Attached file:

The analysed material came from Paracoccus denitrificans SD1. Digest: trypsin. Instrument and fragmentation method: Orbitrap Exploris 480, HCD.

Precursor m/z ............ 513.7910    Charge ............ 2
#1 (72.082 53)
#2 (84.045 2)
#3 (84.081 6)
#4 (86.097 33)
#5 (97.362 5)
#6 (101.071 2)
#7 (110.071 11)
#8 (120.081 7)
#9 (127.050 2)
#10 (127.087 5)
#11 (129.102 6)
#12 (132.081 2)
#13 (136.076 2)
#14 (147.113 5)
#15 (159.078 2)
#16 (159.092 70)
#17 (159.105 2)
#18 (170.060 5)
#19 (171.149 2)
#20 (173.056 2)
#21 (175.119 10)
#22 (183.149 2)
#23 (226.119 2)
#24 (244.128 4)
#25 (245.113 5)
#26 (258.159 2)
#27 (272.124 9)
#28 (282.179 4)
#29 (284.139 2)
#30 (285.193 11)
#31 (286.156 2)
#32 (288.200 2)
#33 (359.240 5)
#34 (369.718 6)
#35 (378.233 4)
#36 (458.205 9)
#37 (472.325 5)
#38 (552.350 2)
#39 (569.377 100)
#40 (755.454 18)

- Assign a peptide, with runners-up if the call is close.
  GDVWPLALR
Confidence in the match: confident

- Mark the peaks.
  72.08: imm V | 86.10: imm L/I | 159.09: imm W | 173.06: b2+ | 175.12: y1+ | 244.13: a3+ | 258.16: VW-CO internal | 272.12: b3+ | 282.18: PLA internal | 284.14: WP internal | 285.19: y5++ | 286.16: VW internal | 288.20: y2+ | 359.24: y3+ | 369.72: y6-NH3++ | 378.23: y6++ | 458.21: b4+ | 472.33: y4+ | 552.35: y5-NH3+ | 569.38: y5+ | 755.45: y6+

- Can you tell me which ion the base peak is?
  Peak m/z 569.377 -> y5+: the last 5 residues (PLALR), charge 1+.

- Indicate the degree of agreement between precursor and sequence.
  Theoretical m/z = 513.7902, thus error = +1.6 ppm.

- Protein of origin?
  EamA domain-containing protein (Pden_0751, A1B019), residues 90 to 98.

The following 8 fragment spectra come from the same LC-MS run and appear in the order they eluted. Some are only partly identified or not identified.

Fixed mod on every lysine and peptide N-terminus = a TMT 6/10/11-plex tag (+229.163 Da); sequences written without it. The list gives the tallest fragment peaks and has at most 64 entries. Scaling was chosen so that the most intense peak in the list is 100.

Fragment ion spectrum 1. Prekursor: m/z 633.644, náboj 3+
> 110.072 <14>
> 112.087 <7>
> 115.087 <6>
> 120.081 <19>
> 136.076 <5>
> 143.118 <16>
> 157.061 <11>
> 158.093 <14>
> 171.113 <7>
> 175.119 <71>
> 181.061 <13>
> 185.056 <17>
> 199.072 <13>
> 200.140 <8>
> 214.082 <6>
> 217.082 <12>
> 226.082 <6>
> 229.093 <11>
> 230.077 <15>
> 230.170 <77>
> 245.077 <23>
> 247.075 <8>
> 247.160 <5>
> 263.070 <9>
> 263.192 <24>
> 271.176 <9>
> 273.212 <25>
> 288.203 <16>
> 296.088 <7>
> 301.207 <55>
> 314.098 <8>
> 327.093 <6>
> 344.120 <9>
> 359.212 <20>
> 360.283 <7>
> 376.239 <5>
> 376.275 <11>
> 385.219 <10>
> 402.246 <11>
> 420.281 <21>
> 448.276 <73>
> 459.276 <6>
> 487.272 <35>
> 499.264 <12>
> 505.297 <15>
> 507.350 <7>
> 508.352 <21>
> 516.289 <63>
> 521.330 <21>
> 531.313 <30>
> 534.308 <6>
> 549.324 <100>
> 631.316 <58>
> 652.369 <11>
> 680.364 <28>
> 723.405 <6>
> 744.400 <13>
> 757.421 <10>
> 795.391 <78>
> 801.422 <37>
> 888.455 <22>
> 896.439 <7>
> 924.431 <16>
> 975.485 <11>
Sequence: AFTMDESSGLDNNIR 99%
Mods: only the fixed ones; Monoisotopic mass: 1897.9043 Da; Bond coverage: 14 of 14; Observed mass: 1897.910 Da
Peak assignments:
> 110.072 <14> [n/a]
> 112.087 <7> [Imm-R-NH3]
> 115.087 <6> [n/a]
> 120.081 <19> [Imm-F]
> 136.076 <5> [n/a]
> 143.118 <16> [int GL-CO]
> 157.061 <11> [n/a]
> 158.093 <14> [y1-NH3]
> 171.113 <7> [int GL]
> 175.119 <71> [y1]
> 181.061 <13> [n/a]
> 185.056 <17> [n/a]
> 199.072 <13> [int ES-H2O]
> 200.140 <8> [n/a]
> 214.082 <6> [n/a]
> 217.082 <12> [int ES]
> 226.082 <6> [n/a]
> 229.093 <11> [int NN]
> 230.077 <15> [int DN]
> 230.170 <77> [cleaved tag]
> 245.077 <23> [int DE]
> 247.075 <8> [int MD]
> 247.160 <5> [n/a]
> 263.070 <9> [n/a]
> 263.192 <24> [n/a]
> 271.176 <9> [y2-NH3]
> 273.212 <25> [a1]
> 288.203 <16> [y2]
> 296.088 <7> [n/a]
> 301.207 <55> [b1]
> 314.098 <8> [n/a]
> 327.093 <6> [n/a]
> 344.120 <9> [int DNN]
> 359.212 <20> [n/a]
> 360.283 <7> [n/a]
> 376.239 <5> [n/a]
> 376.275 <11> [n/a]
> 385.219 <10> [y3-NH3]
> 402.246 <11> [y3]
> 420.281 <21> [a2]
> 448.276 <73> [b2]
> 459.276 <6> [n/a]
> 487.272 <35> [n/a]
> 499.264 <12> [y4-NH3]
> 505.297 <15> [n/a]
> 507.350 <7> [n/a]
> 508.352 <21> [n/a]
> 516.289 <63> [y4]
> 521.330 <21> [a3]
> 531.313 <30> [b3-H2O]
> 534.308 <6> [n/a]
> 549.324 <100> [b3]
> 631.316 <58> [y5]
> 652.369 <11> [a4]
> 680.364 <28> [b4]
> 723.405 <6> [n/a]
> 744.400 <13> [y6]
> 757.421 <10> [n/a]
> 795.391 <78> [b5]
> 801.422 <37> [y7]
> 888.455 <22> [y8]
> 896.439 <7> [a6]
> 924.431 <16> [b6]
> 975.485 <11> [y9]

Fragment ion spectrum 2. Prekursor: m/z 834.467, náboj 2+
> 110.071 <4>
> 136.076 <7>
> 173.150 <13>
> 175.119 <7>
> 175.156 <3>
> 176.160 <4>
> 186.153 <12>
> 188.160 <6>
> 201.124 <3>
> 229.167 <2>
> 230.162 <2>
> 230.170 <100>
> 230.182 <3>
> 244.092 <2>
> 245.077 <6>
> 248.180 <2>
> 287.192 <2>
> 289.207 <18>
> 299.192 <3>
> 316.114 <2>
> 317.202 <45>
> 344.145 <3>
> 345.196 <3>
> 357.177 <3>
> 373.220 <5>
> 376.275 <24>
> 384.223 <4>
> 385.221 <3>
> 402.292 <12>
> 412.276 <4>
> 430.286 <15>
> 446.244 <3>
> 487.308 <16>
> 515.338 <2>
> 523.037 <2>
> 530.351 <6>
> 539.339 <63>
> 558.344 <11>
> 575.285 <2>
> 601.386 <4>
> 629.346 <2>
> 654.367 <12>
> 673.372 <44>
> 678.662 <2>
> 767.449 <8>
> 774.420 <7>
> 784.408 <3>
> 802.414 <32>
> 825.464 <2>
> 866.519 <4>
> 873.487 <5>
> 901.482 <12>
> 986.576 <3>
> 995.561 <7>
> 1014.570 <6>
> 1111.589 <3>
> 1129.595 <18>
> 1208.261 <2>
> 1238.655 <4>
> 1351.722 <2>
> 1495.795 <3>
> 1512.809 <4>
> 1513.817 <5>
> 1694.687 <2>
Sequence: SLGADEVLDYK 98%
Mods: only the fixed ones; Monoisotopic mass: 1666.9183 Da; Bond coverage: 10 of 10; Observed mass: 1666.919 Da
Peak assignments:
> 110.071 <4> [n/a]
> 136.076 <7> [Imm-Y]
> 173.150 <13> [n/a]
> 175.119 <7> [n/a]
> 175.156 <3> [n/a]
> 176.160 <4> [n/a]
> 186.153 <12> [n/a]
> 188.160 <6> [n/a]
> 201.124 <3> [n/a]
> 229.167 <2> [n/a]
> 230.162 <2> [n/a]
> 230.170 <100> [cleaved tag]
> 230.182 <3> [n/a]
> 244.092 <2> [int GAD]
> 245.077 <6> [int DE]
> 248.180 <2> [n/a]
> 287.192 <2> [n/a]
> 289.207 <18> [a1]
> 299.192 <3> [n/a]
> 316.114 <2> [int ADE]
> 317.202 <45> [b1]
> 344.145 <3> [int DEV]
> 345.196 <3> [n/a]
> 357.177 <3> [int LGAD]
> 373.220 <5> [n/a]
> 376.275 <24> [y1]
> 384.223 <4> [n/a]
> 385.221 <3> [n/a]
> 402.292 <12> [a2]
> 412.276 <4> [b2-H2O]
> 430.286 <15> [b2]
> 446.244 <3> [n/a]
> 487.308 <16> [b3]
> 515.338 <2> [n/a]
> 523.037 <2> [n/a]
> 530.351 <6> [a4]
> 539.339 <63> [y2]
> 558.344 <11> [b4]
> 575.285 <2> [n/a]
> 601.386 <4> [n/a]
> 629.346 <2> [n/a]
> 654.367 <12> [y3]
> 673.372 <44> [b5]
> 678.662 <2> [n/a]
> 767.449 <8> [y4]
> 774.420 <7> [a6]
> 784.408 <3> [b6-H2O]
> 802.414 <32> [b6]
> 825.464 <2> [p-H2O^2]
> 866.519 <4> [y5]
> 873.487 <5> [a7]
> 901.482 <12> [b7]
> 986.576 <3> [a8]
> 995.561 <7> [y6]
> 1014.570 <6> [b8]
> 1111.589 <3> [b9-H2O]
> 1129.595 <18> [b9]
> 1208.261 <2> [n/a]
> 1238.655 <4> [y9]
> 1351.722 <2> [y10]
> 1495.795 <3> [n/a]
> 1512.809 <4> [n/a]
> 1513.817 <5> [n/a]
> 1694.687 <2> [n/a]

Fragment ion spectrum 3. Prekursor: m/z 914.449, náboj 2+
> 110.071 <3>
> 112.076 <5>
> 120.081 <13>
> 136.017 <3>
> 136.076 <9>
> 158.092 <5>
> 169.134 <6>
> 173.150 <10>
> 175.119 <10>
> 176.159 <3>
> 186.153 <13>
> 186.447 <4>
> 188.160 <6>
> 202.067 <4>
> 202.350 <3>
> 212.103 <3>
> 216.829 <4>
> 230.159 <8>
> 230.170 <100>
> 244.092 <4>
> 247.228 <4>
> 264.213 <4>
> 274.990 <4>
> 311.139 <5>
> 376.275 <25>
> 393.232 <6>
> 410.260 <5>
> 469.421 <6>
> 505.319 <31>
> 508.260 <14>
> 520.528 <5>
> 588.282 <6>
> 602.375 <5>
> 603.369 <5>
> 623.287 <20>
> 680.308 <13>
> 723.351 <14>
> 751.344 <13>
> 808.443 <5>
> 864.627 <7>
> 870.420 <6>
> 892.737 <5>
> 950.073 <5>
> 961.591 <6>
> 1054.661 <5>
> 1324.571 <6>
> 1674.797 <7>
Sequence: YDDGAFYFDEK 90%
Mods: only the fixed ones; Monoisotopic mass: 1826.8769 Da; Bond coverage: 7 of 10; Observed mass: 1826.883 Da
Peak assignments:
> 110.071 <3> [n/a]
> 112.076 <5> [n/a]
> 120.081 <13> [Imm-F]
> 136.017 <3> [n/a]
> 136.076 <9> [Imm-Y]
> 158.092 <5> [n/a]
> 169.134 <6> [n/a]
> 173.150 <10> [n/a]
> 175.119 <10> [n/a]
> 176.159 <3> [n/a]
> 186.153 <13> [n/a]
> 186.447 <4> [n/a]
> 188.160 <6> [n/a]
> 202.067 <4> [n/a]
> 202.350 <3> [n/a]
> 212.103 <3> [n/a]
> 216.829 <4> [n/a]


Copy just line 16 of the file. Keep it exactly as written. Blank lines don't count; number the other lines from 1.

#14 (147.113 5)